Employer Mandate In a Nutshell – Are You Prepared?
Running a business is a difficult task. Running a large business adds to the complexity, and for companies employing 100 or more FTEs, 2015 brings a whole new element that only further increases that complexity.
As you will recall, 2010 was a landmark year for HealthCare Reform with the passing of the Patient Protection and Affordable Care Act (now trimmed down in title to the Affordable Care Act or ACA). With it’s passing, the law brought many new and revised aspects to managing healthcare, especially within the context of offering benefits to employees. One of the largest of those impacts, and one of the most controversial, was that of the Employer Mandate.
Originally slated to take effect for all businesses employing 50 or more FTEs (Full-Time Equivalent Employees) on January 1, 2014, it was delayed to implement a staggered start, and provide “transitional relief” to employers. Needless to say, it’s been a rocky rollout. Despite the delays, the time has now come that the employer mandate starts to hit home in a real sense. As of January 1, 2015, businesses employing 100 or more FTEs are now subject to “Pay or Play” or also known as the Employer Mandate.
With that, let’s take a quick dive into the nitty gritty of what is required. Here’s a quick review:
1. Who does Pay or Play Affect?
For 2015, it affects any employer that employed at least 100 full-time and full-time equivalent employees during the prior calendar year. (If you’re just counting bodies, you need to reconsider your counting method. You may be at or over 100 FTEs even if you only have 90 Full-Time employees, depending on the amount of hours worked by part-time employees. For assistance with counting, contact one of our professional agents)
It should also be noted that shared ownership or common ownership can cause the employer to be part of a controlled group under Internal Revenue Code Section 414. This common ownership may cause the employer to be subject to Pay or Play.
2. When is it Effective?
For companies employing 100 or more FTEs, the requirements generally become effective beginning January 1, 2015. For companies of 50 or more FTEs, the mandate generally becomes effective January 1, 2016. Now is a good time to begin preparing for 2016.
3. How Do I Comply?
For the basic purposes of this article, in order to comply, a business must meet the following criteria:
1. Offer Coverage
For 2015, an employer must OFFER coverage at least 70% of eligible employees.
2. Coverage must meet Minimum Essential Coverage (MEC) and Minimum Value (MV) requirements
Most plans currently meet these MEC and MVP requirements. Consult with your benefits professional for additional details.
3. Meet the Affordability Calculation for an employee
Generally an employer sponsored health plan is deemed affordable if the employee portion of the premium for the lowest cost plan (that meets MEC and MVP standards) does not exceed 9.5% of the employee’s annual income. For example, let’s assume Tom works at ABC Company and makes $40,000/yr. ABC Company’s lowest cost plan is the Healthy Insurance Silver 2000 plan, and for Tom the total monthly premium (for employee only) is $650 before employer contribution. Let’s assume that ABC Company is paying 50% of the premium for Tom, so Tom’s portion of the premium is $325/mo or $3,900/yr. We plug that data into our affordability calculator and determine that the percentage of income paid towards Tom’s medical plan is 9.75% (3900/40000=0.0975; 0.0975*100=9.75). This would be deemed unaffordable and Tom’s employer would need to increase the contribution to meet compliance.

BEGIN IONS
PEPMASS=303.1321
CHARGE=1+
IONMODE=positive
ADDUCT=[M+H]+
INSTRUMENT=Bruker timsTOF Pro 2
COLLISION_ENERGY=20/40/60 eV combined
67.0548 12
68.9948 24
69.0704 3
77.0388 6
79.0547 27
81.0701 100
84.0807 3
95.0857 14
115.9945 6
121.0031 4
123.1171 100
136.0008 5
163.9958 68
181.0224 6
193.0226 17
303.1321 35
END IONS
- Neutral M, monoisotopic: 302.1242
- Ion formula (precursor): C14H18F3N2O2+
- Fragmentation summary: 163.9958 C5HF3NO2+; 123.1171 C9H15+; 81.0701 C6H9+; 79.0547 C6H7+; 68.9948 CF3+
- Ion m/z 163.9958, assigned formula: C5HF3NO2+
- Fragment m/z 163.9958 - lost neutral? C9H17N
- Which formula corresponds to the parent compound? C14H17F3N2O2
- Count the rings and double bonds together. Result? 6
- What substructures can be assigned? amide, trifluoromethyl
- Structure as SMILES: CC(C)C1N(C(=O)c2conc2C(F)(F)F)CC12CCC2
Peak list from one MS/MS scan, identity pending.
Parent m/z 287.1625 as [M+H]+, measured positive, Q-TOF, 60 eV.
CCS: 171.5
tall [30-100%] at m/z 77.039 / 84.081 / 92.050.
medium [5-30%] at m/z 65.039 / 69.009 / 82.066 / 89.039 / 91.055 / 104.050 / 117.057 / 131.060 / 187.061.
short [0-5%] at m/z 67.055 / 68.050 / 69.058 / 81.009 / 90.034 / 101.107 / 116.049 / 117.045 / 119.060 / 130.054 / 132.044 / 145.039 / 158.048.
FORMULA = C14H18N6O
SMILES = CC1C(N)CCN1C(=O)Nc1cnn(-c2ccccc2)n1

4. Pay at least 50% of the lowest cost premium for employee only
To meet compliance, an employer must be paying at least 50% of the employee only premium. Employers are not obligated to pay for dependent coverage to meet compliance, though if an employer is offering dependent coverage (and not paying for it) it is often unaffordable for an employee to cover dependents. Additionally, those dependents would not be eligible for a subsidy through HealthCare.gov or your local state exchange.
4. What are the Penalties for not Complying?
If a business is not complying with the basic requirements as listed above, the business may be subject to a penalty as determined by the IRS. If an employer does not offer a health plan and is subject to Pay or Play, they may be subject to a penalty of $2,000 per eligible employee if one employee accesses a subsidy through the Exchange. (For 2015, a large employer is eligible to subtract the first 80 employees from the penalty calculation. In 2016, this number decreases to the first 30).
If a business does offer a health plan, but is not meeting the basic requirements as outlined above, they may be subject to a penalty of up to $3,000 per employee who obtains a subsidy from the Exchange.
There are many more detailed aspects that come into play with this mandate. The information above is intended as a basic overview, and is not a full outline of the requirements imposed on an employer.
The Employer Mandate, Pay or Play, can be very daunting. It is highly recommended that you consult with a professional employee benefits advisor for assistance in determining compliance and reviewing eligibility. We understand the difficulty of running a business. Reduce the complexity of benefits administration by working with Gabriel Insurance Agency.